Studies looking at the profitability of high tunnel production show that it varies by location and crop. For example, Waterer (2003) found that high tunnels consistently produced higher gross returns per unit of row length compared with traditional low-tunnel production systems for several high-value vegetable crops in Saskatchewan, Canada, but the study concluded it would take several growing seasons before the increase in gross returns would cover additional capital costs associated with high tunnel construction. Conner et al. (2010) conducted a multiyear investigation into the economic impacts of year-round production of various crops in high tunnels based on nine case studies from Michigan. They found a broad range of outcomes in construction time, labor requirements, and revenue but concluded that high tunnels could be profitable in Michigan after an average payback time of 4.2 years. Cheng and Uva (2008) conducted cost and price analysis of high tunnel production of tomatoes and some other crops in New York. When the fixed costs associated with high tunnel construction were factored in, economic returns varied for different crops and scenarios but, in general, tomatoes grown in high tunnels resulted in positive net returns. Heidenreich et al. (2012) conducted cost, revenue, and annual cash flow analyses for high tunnel raspberry (Rubus idaeus) and blackberry (R. fruticosus) production finding that the structures would pay for themselves in the third year of operation after which a positive cash flow would be generated. Rodriguez et al. (2012) used simulation techniques to compare the present value probabilities of being able to recover the total costs for open-field and high tunnel production of blackberry in Arkansas. They found that gross returns were higher in the high tunnel system, but the present-value distributions of the gross returns did not offset the high tunnel total costs in half of the simulations. They concluded that field production of blackberry was more profitable. Blomgren and Frisch (2007) analyzed several case studies that involved the use of high tunnels and estimated that high tunnel production could be profitable for tomatoes and few other crops. Finally, Everhart et al. (2010) found that economic viability of high tunnels varied by crop with tomatoes, raspberries, blackberries, and strawberries (Fragaria ×ananassa) being the most profitable in high tunnel production systems in Iowa.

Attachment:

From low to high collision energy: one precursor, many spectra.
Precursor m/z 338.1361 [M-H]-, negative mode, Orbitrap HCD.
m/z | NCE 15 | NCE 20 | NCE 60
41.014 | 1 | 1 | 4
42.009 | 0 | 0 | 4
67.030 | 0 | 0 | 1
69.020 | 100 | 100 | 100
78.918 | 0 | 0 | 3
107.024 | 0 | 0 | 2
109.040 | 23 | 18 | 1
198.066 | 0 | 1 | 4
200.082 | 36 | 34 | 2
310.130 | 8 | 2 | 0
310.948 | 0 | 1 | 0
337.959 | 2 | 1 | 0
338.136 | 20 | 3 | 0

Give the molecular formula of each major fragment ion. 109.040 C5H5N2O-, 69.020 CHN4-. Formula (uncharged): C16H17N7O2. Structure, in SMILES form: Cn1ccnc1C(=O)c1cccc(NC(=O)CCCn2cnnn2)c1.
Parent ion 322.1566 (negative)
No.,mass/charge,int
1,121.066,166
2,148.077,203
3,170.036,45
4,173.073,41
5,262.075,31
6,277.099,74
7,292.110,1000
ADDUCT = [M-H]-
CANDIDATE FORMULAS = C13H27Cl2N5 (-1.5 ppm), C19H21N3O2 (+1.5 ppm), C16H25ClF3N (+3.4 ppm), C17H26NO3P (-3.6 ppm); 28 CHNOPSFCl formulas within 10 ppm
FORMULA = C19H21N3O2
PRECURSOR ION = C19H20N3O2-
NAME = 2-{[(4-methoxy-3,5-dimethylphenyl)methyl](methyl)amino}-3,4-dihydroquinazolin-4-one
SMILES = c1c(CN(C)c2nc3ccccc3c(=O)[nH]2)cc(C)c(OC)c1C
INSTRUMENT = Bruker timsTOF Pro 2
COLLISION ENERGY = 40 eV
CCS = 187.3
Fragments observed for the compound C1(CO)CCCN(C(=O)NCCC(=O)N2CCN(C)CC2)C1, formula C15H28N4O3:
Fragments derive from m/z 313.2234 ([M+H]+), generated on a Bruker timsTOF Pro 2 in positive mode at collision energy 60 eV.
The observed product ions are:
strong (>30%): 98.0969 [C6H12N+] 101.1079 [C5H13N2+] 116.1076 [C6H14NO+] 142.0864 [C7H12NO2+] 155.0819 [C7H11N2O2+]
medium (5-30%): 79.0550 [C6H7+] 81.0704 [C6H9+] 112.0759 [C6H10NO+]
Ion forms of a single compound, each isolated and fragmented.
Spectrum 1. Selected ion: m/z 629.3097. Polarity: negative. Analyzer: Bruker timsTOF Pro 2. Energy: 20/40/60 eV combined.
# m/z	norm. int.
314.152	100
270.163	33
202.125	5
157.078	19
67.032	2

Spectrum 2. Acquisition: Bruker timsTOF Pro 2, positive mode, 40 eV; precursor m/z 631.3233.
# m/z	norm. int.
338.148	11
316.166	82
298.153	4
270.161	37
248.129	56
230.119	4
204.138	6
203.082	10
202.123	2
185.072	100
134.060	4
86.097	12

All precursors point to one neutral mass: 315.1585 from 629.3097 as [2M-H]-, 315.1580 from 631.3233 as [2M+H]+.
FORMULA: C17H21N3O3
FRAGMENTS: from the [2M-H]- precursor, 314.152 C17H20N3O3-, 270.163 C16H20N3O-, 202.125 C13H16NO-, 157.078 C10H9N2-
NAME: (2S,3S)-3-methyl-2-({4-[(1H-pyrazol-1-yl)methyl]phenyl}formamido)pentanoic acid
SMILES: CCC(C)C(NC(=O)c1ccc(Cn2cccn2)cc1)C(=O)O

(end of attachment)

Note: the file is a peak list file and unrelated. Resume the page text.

In 2007 and 2008, a comparison of high tunnel vs. open-field organic heirloom tomato production systems was conducted through an interdisciplinary collaborative effort at the CEFS located in Goldsboro, NC. Production-related findings of this experiment were documented by O’Connell et al. (2012). The study indicated that with proper management techniques, high tunnels could optimize yields, increase fruit quality, and provide season extension opportunities for organic heirloom tomatoes relative to field production in the region. The objective of this report was to assess the economics of high tunnel production of organic heirloom tomatoes and to determine how the selling price of fruit affects the time required to pay for the construction and use of these structures. This study was specifically devised to determine if high tunnel production is an economically viable system for small-acreage organic heirloom tomato growers in climate conditions similar to eastern North Carolina. We assessed high tunnel construction costs, annual production costs, yields, and revenues, and investigated issues such as potential increases in production versatility, improved protection from weather extremes, and reduced risk of crop failure using standard open-field production as a basis for comparison.